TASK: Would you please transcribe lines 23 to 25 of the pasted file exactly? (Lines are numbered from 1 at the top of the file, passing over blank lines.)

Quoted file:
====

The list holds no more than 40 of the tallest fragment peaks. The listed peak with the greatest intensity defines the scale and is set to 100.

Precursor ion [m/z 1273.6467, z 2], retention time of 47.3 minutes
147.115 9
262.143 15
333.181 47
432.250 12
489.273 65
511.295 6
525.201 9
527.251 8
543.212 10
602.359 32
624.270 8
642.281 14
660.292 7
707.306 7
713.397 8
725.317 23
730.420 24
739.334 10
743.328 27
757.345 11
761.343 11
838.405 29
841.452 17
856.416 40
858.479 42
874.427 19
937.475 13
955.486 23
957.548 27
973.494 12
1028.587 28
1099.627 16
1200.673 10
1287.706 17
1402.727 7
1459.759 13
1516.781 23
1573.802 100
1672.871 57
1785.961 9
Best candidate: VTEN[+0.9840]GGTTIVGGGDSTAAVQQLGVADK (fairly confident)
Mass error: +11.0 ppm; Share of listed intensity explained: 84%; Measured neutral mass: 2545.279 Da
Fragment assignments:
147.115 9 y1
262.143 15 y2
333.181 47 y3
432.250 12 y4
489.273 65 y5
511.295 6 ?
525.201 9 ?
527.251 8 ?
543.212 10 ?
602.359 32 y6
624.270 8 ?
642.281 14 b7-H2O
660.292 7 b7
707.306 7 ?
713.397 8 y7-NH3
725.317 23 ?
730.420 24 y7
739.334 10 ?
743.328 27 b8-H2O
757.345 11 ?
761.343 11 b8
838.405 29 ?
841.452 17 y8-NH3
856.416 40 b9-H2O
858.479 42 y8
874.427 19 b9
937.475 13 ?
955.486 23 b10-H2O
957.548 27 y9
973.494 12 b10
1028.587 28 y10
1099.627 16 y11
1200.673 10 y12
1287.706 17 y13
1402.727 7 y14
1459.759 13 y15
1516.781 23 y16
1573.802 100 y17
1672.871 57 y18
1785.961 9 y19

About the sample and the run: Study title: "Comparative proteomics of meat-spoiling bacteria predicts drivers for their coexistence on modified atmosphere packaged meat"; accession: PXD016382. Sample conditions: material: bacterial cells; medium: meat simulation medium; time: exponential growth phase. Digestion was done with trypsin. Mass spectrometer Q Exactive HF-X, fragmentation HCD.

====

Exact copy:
761.343 11
838.405 29
841.452 17